|Posted by keshiaclukey on May 9, 2013 at 7:40 PM|
BY KESHIA CLUKEY
UTICA - Lul Mohamed has six kids with a seventh on the way.
"Children are a gift from God, you can't stop having them," said the 34-year-old.
Mohamed is Somali Bantu. She moved to Utica in 2004 after living in a refugee camp in Kenya.
Already knowing English when she came here, she and now works as an interpreter for the Multicultural Association of Medical Interpreters in Utica
The Somali Bantu culture is much different from American culture when it comes to women.
Women wear coverings and can't be seen without them by men other than those in their immediate family-something Mohamed wants her daughters to do.
Handshakes with a man-not allowed.
Boys and girls sitting together in school is a definite no.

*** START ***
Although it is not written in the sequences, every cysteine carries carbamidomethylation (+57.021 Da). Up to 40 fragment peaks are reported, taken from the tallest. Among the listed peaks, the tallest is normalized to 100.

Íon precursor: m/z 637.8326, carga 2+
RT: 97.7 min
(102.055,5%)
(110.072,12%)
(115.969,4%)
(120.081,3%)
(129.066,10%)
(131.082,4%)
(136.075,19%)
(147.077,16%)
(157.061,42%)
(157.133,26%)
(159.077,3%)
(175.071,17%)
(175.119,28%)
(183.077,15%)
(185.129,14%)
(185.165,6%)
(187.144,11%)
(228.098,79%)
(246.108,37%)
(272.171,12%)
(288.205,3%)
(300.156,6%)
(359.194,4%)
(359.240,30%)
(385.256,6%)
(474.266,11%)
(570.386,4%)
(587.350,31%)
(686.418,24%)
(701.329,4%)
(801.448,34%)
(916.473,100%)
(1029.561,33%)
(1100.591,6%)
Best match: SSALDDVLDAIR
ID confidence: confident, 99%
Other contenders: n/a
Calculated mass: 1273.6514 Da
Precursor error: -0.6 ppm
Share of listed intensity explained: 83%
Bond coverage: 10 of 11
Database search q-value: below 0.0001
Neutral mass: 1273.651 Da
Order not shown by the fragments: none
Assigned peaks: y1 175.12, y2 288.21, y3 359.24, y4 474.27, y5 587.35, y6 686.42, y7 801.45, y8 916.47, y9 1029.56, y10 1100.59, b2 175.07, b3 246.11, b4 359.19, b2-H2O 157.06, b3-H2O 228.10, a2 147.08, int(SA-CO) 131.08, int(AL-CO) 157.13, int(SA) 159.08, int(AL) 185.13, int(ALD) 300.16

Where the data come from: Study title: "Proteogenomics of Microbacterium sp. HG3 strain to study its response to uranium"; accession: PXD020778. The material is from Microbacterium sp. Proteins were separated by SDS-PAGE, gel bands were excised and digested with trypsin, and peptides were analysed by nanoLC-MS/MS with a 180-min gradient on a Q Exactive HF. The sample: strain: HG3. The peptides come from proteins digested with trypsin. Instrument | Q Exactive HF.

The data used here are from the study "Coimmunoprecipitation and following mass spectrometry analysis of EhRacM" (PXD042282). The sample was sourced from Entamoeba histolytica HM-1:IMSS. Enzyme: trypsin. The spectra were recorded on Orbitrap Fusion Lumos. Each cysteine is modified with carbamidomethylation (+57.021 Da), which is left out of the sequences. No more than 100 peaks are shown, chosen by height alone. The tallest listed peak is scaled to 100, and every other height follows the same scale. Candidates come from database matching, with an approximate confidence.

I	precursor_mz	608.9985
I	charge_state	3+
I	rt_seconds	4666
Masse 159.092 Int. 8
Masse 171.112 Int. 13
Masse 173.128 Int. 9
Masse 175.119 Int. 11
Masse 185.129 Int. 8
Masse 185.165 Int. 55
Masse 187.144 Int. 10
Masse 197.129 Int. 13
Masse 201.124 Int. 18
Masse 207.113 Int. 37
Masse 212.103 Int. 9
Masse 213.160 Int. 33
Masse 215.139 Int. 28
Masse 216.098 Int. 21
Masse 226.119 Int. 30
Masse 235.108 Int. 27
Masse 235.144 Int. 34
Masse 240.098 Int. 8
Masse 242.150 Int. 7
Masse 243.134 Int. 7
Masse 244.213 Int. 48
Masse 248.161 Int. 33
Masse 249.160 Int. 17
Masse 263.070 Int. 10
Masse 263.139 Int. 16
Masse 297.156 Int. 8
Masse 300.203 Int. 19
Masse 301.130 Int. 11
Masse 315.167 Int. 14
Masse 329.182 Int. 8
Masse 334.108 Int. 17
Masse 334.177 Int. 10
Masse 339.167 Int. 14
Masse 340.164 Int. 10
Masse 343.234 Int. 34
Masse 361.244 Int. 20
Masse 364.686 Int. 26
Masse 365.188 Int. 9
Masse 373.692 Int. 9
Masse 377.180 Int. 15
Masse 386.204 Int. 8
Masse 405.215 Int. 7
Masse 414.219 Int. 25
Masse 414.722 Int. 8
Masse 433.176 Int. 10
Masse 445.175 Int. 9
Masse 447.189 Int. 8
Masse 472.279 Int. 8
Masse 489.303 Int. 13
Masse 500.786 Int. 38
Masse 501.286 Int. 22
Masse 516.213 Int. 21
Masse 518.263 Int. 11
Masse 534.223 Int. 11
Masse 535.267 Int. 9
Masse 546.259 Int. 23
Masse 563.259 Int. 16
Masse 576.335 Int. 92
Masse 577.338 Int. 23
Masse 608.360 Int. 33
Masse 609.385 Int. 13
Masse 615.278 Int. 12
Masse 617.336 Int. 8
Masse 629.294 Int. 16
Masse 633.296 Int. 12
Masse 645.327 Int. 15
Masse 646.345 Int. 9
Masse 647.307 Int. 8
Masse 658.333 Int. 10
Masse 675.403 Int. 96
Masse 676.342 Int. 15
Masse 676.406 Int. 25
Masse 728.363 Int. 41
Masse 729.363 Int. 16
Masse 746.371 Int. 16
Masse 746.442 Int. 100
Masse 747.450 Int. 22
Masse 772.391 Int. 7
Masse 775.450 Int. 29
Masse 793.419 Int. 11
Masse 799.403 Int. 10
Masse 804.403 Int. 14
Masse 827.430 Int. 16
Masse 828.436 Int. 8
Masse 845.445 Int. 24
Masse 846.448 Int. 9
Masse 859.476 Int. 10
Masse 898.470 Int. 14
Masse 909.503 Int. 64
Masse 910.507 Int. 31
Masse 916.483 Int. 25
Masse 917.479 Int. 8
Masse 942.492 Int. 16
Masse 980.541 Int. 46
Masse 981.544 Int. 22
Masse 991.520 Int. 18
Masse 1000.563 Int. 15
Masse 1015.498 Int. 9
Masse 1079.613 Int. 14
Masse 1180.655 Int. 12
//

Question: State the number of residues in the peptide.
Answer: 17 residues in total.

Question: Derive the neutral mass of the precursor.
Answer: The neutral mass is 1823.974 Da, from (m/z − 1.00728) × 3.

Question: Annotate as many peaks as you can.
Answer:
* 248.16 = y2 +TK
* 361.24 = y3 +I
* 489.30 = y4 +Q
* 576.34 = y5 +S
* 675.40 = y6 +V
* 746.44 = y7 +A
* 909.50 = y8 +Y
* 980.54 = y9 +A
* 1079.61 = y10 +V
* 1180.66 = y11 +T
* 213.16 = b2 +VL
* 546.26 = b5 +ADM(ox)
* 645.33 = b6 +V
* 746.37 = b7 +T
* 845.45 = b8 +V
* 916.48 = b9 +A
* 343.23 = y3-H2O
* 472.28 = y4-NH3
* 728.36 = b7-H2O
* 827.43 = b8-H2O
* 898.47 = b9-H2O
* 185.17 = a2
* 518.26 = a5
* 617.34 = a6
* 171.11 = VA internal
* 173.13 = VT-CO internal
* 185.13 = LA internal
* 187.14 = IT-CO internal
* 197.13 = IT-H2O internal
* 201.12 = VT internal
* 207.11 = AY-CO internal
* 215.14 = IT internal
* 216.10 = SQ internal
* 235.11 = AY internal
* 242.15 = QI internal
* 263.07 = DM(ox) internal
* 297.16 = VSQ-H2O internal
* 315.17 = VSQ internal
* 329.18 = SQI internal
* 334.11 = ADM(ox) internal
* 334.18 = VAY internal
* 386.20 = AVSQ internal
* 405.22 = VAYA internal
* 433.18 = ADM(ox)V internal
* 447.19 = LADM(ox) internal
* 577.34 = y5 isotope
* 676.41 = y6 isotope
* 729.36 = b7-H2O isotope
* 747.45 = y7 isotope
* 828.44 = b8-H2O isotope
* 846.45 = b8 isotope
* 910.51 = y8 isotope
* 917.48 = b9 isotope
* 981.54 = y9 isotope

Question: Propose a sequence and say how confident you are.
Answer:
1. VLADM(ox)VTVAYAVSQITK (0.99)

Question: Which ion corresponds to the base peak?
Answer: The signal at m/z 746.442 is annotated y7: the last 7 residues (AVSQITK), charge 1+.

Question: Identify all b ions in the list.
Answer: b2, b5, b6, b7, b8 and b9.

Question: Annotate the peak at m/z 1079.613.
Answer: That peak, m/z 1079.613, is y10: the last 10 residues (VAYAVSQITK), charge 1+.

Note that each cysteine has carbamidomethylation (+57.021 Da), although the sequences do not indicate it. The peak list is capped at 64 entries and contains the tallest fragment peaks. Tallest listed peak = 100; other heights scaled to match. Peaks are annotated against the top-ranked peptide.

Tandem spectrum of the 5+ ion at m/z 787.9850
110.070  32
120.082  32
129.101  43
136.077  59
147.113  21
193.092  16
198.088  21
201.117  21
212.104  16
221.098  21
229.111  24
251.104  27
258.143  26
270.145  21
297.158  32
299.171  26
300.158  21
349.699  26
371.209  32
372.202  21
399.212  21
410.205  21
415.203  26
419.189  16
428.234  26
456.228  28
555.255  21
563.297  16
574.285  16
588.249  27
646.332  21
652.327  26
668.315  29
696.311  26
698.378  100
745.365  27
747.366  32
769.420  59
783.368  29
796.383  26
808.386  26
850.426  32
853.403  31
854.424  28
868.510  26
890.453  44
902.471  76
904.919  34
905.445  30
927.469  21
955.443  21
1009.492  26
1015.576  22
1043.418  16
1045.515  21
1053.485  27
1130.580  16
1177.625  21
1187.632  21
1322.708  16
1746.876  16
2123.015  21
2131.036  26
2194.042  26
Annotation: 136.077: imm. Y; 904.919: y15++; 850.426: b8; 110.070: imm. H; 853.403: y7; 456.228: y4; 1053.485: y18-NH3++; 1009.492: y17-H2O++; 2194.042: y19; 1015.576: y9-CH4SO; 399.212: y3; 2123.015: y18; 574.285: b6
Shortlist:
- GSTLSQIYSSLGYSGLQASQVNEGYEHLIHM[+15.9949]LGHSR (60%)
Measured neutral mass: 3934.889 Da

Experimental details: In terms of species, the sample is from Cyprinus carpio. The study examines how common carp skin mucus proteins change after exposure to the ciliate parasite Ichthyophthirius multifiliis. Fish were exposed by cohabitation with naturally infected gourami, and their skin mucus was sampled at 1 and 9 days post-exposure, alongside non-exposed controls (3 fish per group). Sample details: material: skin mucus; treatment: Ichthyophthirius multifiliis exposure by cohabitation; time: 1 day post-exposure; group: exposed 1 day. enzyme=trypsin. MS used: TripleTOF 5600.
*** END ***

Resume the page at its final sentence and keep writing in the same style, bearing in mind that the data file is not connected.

And birth control is unheard of.
In Somali Bantu culture the more children you have, the more honor you can give your husband, Mohamed said.
Women start having children and don't stop until they can't have them anymore.
Mohamed herself is one of 13 kids.
But now, the second generation of Somali Bantu refugees in the community say they will only have two or three children, Mohamed said.
Here the women are finding a voice and in some cases, questioning their culture. She said.
Girls are going on dates now and stating aloud when they think a man is handsome, Mohamed said. "I think we will lose that culture."